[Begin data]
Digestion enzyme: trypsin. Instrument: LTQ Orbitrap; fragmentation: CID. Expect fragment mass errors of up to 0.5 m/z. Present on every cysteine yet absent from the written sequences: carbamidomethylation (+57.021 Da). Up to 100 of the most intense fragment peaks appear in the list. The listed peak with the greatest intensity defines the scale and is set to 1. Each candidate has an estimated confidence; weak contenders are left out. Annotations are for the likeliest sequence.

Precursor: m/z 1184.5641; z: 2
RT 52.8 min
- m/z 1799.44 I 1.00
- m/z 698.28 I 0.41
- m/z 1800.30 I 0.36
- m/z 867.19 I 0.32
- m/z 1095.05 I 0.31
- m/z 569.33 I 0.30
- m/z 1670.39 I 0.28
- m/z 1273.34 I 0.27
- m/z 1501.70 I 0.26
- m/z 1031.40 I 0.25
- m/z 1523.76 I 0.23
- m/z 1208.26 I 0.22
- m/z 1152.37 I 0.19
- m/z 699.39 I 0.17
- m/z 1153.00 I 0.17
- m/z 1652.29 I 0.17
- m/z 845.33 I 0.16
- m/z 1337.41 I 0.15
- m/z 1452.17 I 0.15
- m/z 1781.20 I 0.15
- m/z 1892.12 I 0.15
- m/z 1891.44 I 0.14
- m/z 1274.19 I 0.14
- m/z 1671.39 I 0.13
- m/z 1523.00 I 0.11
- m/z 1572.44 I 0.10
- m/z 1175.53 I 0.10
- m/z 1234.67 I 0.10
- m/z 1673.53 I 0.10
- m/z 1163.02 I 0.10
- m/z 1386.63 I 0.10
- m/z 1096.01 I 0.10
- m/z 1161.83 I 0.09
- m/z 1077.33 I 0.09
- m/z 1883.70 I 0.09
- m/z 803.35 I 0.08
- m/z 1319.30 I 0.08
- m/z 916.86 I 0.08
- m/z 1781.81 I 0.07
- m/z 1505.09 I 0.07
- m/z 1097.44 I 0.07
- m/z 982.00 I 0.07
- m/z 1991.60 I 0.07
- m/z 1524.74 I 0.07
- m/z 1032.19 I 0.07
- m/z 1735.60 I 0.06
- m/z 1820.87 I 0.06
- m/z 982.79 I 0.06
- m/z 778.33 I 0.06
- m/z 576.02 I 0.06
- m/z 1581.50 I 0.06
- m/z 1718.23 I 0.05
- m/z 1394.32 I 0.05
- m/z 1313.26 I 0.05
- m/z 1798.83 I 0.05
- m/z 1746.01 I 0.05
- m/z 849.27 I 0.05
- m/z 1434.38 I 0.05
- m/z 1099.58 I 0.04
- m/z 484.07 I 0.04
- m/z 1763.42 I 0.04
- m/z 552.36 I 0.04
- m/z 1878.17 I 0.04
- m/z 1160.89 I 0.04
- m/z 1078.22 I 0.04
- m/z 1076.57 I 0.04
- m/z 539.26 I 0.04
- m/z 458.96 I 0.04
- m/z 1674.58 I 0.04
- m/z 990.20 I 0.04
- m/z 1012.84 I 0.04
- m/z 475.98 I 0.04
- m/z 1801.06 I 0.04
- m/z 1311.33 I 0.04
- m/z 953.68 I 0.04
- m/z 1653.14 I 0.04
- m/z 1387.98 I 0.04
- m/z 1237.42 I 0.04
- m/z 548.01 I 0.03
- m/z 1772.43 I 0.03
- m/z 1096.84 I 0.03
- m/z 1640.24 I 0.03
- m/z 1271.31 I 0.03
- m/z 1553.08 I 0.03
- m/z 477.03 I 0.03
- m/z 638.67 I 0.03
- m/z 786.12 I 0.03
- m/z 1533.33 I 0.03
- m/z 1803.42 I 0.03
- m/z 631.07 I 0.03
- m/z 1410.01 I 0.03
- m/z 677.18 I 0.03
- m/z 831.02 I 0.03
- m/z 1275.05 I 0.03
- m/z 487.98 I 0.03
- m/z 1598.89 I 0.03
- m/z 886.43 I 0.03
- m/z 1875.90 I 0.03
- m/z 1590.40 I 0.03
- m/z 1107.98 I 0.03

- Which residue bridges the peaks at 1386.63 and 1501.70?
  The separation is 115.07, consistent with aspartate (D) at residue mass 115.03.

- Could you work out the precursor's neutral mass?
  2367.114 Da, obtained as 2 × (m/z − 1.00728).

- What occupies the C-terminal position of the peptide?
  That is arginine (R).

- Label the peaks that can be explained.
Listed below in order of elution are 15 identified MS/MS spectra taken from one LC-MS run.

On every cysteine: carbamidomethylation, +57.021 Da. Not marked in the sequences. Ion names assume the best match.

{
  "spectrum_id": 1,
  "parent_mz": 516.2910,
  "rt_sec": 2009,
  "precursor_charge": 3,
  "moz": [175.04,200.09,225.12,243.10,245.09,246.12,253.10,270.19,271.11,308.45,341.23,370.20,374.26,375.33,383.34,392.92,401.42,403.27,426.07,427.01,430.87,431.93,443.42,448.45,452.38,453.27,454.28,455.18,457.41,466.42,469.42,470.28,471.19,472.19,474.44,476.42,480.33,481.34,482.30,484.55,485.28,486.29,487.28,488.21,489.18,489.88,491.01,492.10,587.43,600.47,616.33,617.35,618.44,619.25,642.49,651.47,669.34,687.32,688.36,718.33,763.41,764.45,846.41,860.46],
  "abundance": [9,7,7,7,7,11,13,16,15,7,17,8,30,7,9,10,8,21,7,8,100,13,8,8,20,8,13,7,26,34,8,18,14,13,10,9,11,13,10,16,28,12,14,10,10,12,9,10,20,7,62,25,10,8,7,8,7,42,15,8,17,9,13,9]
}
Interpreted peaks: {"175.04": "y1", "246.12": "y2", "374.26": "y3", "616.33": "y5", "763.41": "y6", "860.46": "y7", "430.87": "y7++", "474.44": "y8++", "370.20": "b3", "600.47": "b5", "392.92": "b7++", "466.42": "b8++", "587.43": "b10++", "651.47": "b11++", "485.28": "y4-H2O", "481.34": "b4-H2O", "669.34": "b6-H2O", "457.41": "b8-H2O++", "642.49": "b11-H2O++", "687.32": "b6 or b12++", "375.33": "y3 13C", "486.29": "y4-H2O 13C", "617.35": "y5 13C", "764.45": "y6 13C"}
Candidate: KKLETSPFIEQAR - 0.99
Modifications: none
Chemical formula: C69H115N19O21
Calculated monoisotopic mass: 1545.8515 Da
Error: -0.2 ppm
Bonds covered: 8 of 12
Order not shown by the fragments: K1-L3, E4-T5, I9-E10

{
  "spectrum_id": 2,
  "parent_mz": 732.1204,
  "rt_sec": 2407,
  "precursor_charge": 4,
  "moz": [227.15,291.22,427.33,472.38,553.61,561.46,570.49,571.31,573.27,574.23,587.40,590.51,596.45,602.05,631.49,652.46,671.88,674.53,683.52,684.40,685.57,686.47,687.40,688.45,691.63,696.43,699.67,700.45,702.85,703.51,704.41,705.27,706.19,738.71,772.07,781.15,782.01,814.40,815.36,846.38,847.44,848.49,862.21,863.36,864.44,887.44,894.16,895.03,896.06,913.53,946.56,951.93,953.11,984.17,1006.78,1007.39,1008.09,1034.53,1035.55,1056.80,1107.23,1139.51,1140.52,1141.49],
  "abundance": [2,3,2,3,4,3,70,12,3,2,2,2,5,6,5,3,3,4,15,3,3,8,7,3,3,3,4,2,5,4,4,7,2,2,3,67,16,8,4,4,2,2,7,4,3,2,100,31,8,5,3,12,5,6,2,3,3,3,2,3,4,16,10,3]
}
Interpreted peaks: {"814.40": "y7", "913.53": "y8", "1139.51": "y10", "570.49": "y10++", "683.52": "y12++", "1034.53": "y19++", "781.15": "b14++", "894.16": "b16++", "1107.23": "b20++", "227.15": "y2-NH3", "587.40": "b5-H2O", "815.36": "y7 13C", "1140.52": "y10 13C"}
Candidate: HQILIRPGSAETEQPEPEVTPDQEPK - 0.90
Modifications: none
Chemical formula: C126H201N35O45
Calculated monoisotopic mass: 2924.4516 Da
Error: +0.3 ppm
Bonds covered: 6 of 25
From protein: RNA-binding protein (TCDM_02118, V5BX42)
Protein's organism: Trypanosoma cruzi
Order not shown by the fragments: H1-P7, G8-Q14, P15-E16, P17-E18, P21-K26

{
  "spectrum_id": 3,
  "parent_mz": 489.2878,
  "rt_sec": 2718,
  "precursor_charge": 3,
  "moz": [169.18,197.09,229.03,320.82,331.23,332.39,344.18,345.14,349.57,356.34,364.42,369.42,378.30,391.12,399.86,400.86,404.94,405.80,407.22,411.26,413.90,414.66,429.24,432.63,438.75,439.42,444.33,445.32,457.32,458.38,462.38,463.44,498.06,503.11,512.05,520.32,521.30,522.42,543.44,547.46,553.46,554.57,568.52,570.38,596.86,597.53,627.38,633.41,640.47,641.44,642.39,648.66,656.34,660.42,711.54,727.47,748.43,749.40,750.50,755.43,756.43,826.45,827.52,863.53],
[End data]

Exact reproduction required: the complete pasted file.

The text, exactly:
Digestion enzyme: trypsin. Instrument: LTQ Orbitrap; fragmentation: CID. Expect fragment mass errors of up to 0.5 m/z. Present on every cysteine yet absent from the written sequences: carbamidomethylation (+57.021 Da). Up to 100 of the most intense fragment peaks appear in the list. The listed peak with the greatest intensity defines the scale and is set to 1. Each candidate has an estimated confidence; weak contenders are left out. Annotations are for the likeliest sequence.

Precursor: m/z 1184.5641; z: 2
RT 52.8 min
- m/z 1799.44 I 1.00
- m/z 698.28 I 0.41
- m/z 1800.30 I 0.36
- m/z 867.19 I 0.32
- m/z 1095.05 I 0.31
- m/z 569.33 I 0.30
- m/z 1670.39 I 0.28
- m/z 1273.34 I 0.27
- m/z 1501.70 I 0.26
- m/z 1031.40 I 0.25
- m/z 1523.76 I 0.23
- m/z 1208.26 I 0.22
- m/z 1152.37 I 0.19
- m/z 699.39 I 0.17
- m/z 1153.00 I 0.17
- m/z 1652.29 I 0.17
- m/z 845.33 I 0.16
- m/z 1337.41 I 0.15
- m/z 1452.17 I 0.15
- m/z 1781.20 I 0.15
- m/z 1892.12 I 0.15
- m/z 1891.44 I 0.14
- m/z 1274.19 I 0.14
- m/z 1671.39 I 0.13
- m/z 1523.00 I 0.11
- m/z 1572.44 I 0.10
- m/z 1175.53 I 0.10
- m/z 1234.67 I 0.10
- m/z 1673.53 I 0.10
- m/z 1163.02 I 0.10
- m/z 1386.63 I 0.10
- m/z 1096.01 I 0.10
- m/z 1161.83 I 0.09
- m/z 1077.33 I 0.09
- m/z 1883.70 I 0.09
- m/z 803.35 I 0.08
- m/z 1319.30 I 0.08
- m/z 916.86 I 0.08
- m/z 1781.81 I 0.07
- m/z 1505.09 I 0.07
- m/z 1097.44 I 0.07
- m/z 982.00 I 0.07
- m/z 1991.60 I 0.07
- m/z 1524.74 I 0.07
- m/z 1032.19 I 0.07
- m/z 1735.60 I 0.06
- m/z 1820.87 I 0.06
- m/z 982.79 I 0.06
- m/z 778.33 I 0.06
- m/z 576.02 I 0.06
- m/z 1581.50 I 0.06
- m/z 1718.23 I 0.05
- m/z 1394.32 I 0.05
- m/z 1313.26 I 0.05
- m/z 1798.83 I 0.05
- m/z 1746.01 I 0.05
- m/z 849.27 I 0.05
- m/z 1434.38 I 0.05
- m/z 1099.58 I 0.04
- m/z 484.07 I 0.04
- m/z 1763.42 I 0.04
- m/z 552.36 I 0.04
- m/z 1878.17 I 0.04
- m/z 1160.89 I 0.04
- m/z 1078.22 I 0.04
- m/z 1076.57 I 0.04
- m/z 539.26 I 0.04
- m/z 458.96 I 0.04
- m/z 1674.58 I 0.04
- m/z 990.20 I 0.04
- m/z 1012.84 I 0.04
- m/z 475.98 I 0.04
- m/z 1801.06 I 0.04
- m/z 1311.33 I 0.04
- m/z 953.68 I 0.04
- m/z 1653.14 I 0.04
- m/z 1387.98 I 0.04
- m/z 1237.42 I 0.04
- m/z 548.01 I 0.03
- m/z 1772.43 I 0.03
- m/z 1096.84 I 0.03
- m/z 1640.24 I 0.03
- m/z 1271.31 I 0.03
- m/z 1553.08 I 0.03
- m/z 477.03 I 0.03
- m/z 638.67 I 0.03
- m/z 786.12 I 0.03
- m/z 1533.33 I 0.03
- m/z 1803.42 I 0.03
- m/z 631.07 I 0.03
- m/z 1410.01 I 0.03
- m/z 677.18 I 0.03
- m/z 831.02 I 0.03
- m/z 1275.05 I 0.03
- m/z 487.98 I 0.03
- m/z 1598.89 I 0.03
- m/z 886.43 I 0.03
- m/z 1875.90 I 0.03
- m/z 1590.40 I 0.03
- m/z 1107.98 I 0.03

- Which residue bridges the peaks at 1386.63 and 1501.70?
  The separation is 115.07, consistent with aspartate (D) at residue mass 115.03.

- Could you work out the precursor's neutral mass?
  2367.114 Da, obtained as 2 × (m/z − 1.00728).

- What occupies the C-terminal position of the peptide?
  That is arginine (R).

- Label the peaks that can be explained.
Listed below in order of elution are 15 identified MS/MS spectra taken from one LC-MS run.

On every cysteine: carbamidomethylation, +57.021 Da. Not marked in the sequences. Ion names assume the best match.

{
  "spectrum_id": 1,
  "parent_mz": 516.2910,
  "rt_sec": 2009,
  "precursor_charge": 3,
  "moz": [175.04,200.09,225.12,243.10,245.09,246.12,253.10,270.19,271.11,308.45,341.23,370.20,374.26,375.33,383.34,392.92,401.42,403.27,426.07,427.01,430.87,431.93,443.42,448.45,452.38,453.27,454.28,455.18,457.41,466.42,469.42,470.28,471.19,472.19,474.44,476.42,480.33,481.34,482.30,484.55,485.28,486.29,487.28,488.21,489.18,489.88,491.01,492.10,587.43,600.47,616.33,617.35,618.44,619.25,642.49,651.47,669.34,687.32,688.36,718.33,763.41,764.45,846.41,860.46],
  "abundance": [9,7,7,7,7,11,13,16,15,7,17,8,30,7,9,10,8,21,7,8,100,13,8,8,20,8,13,7,26,34,8,18,14,13,10,9,11,13,10,16,28,12,14,10,10,12,9,10,20,7,62,25,10,8,7,8,7,42,15,8,17,9,13,9]
}
Interpreted peaks: {"175.04": "y1", "246.12": "y2", "374.26": "y3", "616.33": "y5", "763.41": "y6", "860.46": "y7", "430.87": "y7++", "474.44": "y8++", "370.20": "b3", "600.47": "b5", "392.92": "b7++", "466.42": "b8++", "587.43": "b10++", "651.47": "b11++", "485.28": "y4-H2O", "481.34": "b4-H2O", "669.34": "b6-H2O", "457.41": "b8-H2O++", "642.49": "b11-H2O++", "687.32": "b6 or b12++", "375.33": "y3 13C", "486.29": "y4-H2O 13C", "617.35": "y5 13C", "764.45": "y6 13C"}
Candidate: KKLETSPFIEQAR - 0.99
Modifications: none
Chemical formula: C69H115N19O21
Calculated monoisotopic mass: 1545.8515 Da
Error: -0.2 ppm
Bonds covered: 8 of 12
Order not shown by the fragments: K1-L3, E4-T5, I9-E10

{
  "spectrum_id": 2,
  "parent_mz": 732.1204,
  "rt_sec": 2407,
  "precursor_charge": 4,
  "moz": [227.15,291.22,427.33,472.38,553.61,561.46,570.49,571.31,573.27,574.23,587.40,590.51,596.45,602.05,631.49,652.46,671.88,674.53,683.52,684.40,685.57,686.47,687.40,688.45,691.63,696.43,699.67,700.45,702.85,703.51,704.41,705.27,706.19,738.71,772.07,781.15,782.01,814.40,815.36,846.38,847.44,848.49,862.21,863.36,864.44,887.44,894.16,895.03,896.06,913.53,946.56,951.93,953.11,984.17,1006.78,1007.39,1008.09,1034.53,1035.55,1056.80,1107.23,1139.51,1140.52,1141.49],
  "abundance": [2,3,2,3,4,3,70,12,3,2,2,2,5,6,5,3,3,4,15,3,3,8,7,3,3,3,4,2,5,4,4,7,2,2,3,67,16,8,4,4,2,2,7,4,3,2,100,31,8,5,3,12,5,6,2,3,3,3,2,3,4,16,10,3]
}
Interpreted peaks: {"814.40": "y7", "913.53": "y8", "1139.51": "y10", "570.49": "y10++", "683.52": "y12++", "1034.53": "y19++", "781.15": "b14++", "894.16": "b16++", "1107.23": "b20++", "227.15": "y2-NH3", "587.40": "b5-H2O", "815.36": "y7 13C", "1140.52": "y10 13C"}
Candidate: HQILIRPGSAETEQPEPEVTPDQEPK - 0.90
Modifications: none
Chemical formula: C126H201N35O45
Calculated monoisotopic mass: 2924.4516 Da
Error: +0.3 ppm
Bonds covered: 6 of 25
From protein: RNA-binding protein (TCDM_02118, V5BX42)
Protein's organism: Trypanosoma cruzi
Order not shown by the fragments: H1-P7, G8-Q14, P15-E16, P17-E18, P21-K26

{
  "spectrum_id": 3,
  "parent_mz": 489.2878,
  "rt_sec": 2718,
  "precursor_charge": 3,
  "moz": [169.18,197.09,229.03,320.82,331.23,332.39,344.18,345.14,349.57,356.34,364.42,369.42,378.30,391.12,399.86,400.86,404.94,405.80,407.22,411.26,413.90,414.66,429.24,432.63,438.75,439.42,444.33,445.32,457.32,458.38,462.38,463.44,498.06,503.11,512.05,520.32,521.30,522.42,543.44,547.46,553.46,554.57,568.52,570.38,596.86,597.53,627.38,633.41,640.47,641.44,642.39,648.66,656.34,660.42,711.54,727.47,748.43,749.40,750.50,755.43,756.43,826.45,827.52,863.53],